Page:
By Carol Head
Wednesday, October 2, 2002
"My Big Fat Greek Wedding" isn't the sleeper hit of the summer because it's a "family values" film. It's a success because it's a long overdue fantasy film for women. Also, Our Story: The Statue of Liberty is unveiled.
LOS ANGELES (WOMENSENEWS)--Like so many people, I loved the lovely little film "My Big Fat Greek Wedding." But I'm puzzled that its stunning box office success--with gross receipts approaching $160 million--is attributed to its being a "simple, family values" film. It is certainly that, and with a charming Greek twist.
The film's story focuses on Toula, a young Greek-American woman, played by Nia Vardalos, struggling with her heritage and cultural identity. The film is based on Vardalos' one-woman show. Tom Hanks and his wife, Rita Wilson, saw the show and apparently liked it so much they decided to produce it through their Playtone studio.
Toula falls in love with a non-Greek and finds herself conflicted once again. Her story unfolds as she struggles to convince her family to accept her fiance, even up to the very day of her wedding. One reviewer said the film "is a funny and down-to-earth look at one woman's attempt at preserving her Greek Orthodox family's traditional values while carving out a future for herself and discovering her individuality." But there are many "simple, family values" films that wither quietly at the box office. So there must be more to explain "Greek Wedding's" runaway success. There is.
"My Big Fat Greek Wedding" is a leader in an important audience niche: women's fantasy films. The film's basic plot line is quite simple: A perfectly nice but plain-looking young woman scores the absolutely gorgeous hunk of a guy. Yes, her father's blustering Greek nationalism is hilarious. And her aunts are wonderfully outrageous. And the portrayal of a bride's private terror at a prominent wedding day zit is priceless. But the central story remains: Plain girl grabs gorgeous guy. That makes it a women's fantasy film extraordinaire. And it makes this film remarkable.
If you reverse the genders, "My Big Fat Greek Wedding's" basic plot line is ordinary. We can name the many films in which the plain, perfectly nice young man scores the gorgeous gal. Ben Stiller gets gorgeous Cameron Diaz in "There's Something about Mary." Dustin Hoffman gets gorgeous Katharine Ross in "The Graduate." Bill Murray gets gorgeous Andie McDowell in "Groundhog Day." Tom Hanks gets gorgeous Robin Wright in "Forrest Gump." Woody Allen gets gorgeous Diane Keaton in "Annie Hall." These are certainly wonderfully affirming fantasy films for male film audiences and, of course, male film producers.
These men's fantasy films of "regular guys" attaining their desires are commonplace, and "My Big Fat Greek Wedding" very simply turns gender on its head. Tola yearns for a different life. She yearns for freedom. She yearns for a gorgeous guy. And in this yearning she plays out for women film audiences the frustrations, dreams and desires of women everywhere. What woman hasn't felt as dumpy and unlovable as Fotoula? What woman hasn't at times felt the same yearning for the unattainable? What woman has not had dreams she barely dreamed to dream? The deep pull of this film is that women encounter a rare glimpse of these private yearnings on the screen.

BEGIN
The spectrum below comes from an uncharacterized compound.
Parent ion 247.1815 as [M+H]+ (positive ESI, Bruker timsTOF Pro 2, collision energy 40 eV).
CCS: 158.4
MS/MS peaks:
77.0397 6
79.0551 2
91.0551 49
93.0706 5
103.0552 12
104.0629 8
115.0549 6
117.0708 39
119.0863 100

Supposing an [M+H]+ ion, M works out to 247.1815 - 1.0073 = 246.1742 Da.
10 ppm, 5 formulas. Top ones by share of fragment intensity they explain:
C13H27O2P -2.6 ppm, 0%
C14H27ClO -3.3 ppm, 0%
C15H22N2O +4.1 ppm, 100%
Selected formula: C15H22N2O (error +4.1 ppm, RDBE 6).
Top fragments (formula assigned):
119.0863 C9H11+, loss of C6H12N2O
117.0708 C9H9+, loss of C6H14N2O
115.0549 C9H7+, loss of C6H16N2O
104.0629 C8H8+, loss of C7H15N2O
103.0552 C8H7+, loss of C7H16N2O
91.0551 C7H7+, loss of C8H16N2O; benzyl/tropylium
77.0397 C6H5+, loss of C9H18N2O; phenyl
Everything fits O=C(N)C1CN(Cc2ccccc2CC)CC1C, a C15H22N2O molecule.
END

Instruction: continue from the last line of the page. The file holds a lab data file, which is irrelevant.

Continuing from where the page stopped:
A parallel "surprise hit of the summer" was the 1991 stunning box office success of the film "Thelma and Louise." Although not a "feel good" film like "Greek Wedding," the deep pull for women was the same. It portrayed the dreams, desires and frustrations of everyday women and made that the central theme of the film. Women audiences felt Thelma's frustration of living in a narrow marriage. They reveled in Louise and Thelma's retribution toward the demeaning truck driver and relished Thelma's pure carnal delight in a grinning Brad Pitt. Women saw themselves on screen.
Hollywood's producers are missing a proven, low-risk formula. Film after film is premised on men's fantasy fulfillment. But they would be wise to take note of the simple women's movement mantra, "Women are people, too." Women, too, need and want to see their deepest frustrations, dreams and desires played out on screen, and when it is done within a charming comedy, so much the better. So when the plain Fotoula attains all that she dared to dream, our hearts soar with her.
We love the movie. That's certainly not a surprise.
Carol Head, a member of the Women's Enews advisory board, advises Internet-based companies in the areas of strategic planning, marketing and business plan development. From 1997 to 1999, she served as senior vice president of marketing for Hollywood.com and the BizRate.com.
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